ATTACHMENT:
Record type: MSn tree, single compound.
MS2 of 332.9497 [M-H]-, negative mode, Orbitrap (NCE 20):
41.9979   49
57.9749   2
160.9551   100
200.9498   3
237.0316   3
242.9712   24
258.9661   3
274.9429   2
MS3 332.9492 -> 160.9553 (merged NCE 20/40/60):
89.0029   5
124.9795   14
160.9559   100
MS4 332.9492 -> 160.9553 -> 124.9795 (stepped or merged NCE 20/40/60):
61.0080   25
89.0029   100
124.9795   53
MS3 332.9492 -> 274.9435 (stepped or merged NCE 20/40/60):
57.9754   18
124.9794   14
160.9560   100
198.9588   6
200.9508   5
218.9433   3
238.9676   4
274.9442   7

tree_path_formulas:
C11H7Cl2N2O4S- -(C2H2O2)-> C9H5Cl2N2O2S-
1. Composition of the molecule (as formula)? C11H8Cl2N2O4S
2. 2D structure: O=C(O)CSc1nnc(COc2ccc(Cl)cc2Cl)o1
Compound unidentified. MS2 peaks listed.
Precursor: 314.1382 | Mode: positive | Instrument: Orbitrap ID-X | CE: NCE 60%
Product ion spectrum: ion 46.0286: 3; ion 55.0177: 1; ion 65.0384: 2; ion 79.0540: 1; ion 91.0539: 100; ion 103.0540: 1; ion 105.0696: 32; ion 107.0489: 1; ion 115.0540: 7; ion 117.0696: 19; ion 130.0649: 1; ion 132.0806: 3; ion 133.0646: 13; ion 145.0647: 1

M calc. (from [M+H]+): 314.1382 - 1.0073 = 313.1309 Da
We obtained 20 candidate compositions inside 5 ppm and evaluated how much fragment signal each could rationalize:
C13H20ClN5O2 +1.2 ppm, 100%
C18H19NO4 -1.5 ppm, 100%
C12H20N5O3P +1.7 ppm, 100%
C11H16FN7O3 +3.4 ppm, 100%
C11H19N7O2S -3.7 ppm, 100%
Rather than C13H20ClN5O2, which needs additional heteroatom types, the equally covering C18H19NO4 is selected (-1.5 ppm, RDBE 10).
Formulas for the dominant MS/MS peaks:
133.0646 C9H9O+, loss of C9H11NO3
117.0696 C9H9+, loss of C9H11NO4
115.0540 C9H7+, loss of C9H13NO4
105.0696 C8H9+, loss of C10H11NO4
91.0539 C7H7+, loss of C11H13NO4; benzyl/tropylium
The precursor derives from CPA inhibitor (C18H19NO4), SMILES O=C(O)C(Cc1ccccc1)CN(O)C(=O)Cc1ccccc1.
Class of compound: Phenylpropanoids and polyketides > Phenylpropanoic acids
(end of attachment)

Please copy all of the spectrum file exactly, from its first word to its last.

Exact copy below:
Record type: MSn tree, single compound.
MS2 of 332.9497 [M-H]-, negative mode, Orbitrap (NCE 20):
41.9979   49
57.9749   2
160.9551   100
200.9498   3
237.0316   3
242.9712   24
258.9661   3
274.9429   2
MS3 332.9492 -> 160.9553 (merged NCE 20/40/60):
89.0029   5
124.9795   14
160.9559   100
MS4 332.9492 -> 160.9553 -> 124.9795 (stepped or merged NCE 20/40/60):
61.0080   25
89.0029   100
124.9795   53
MS3 332.9492 -> 274.9435 (stepped or merged NCE 20/40/60):
57.9754   18
124.9794   14
160.9560   100
198.9588   6
200.9508   5
218.9433   3
238.9676   4
274.9442   7

tree_path_formulas:
C11H7Cl2N2O4S- -(C2H2O2)-> C9H5Cl2N2O2S-
1. Composition of the molecule (as formula)? C11H8Cl2N2O4S
2. 2D structure: O=C(O)CSc1nnc(COc2ccc(Cl)cc2Cl)o1
Compound unidentified. MS2 peaks listed.
Precursor: 314.1382 | Mode: positive | Instrument: Orbitrap ID-X | CE: NCE 60%
Product ion spectrum: ion 46.0286: 3; ion 55.0177: 1; ion 65.0384: 2; ion 79.0540: 1; ion 91.0539: 100; ion 103.0540: 1; ion 105.0696: 32; ion 107.0489: 1; ion 115.0540: 7; ion 117.0696: 19; ion 130.0649: 1; ion 132.0806: 3; ion 133.0646: 13; ion 145.0647: 1

M calc. (from [M+H]+): 314.1382 - 1.0073 = 313.1309 Da
We obtained 20 candidate compositions inside 5 ppm and evaluated how much fragment signal each could rationalize:
C13H20ClN5O2 +1.2 ppm, 100%
C18H19NO4 -1.5 ppm, 100%
C12H20N5O3P +1.7 ppm, 100%
C11H16FN7O3 +3.4 ppm, 100%
C11H19N7O2S -3.7 ppm, 100%
Rather than C13H20ClN5O2, which needs additional heteroatom types, the equally covering C18H19NO4 is selected (-1.5 ppm, RDBE 10).
Formulas for the dominant MS/MS peaks:
133.0646 C9H9O+, loss of C9H11NO3
117.0696 C9H9+, loss of C9H11NO4
115.0540 C9H7+, loss of C9H13NO4
105.0696 C8H9+, loss of C10H11NO4
91.0539 C7H7+, loss of C11H13NO4; benzyl/tropylium
The precursor derives from CPA inhibitor (C18H19NO4), SMILES O=C(O)C(Cc1ccccc1)CN(O)C(=O)Cc1ccccc1.
Class of compound: Phenylpropanoids and polyketides > Phenylpropanoic acids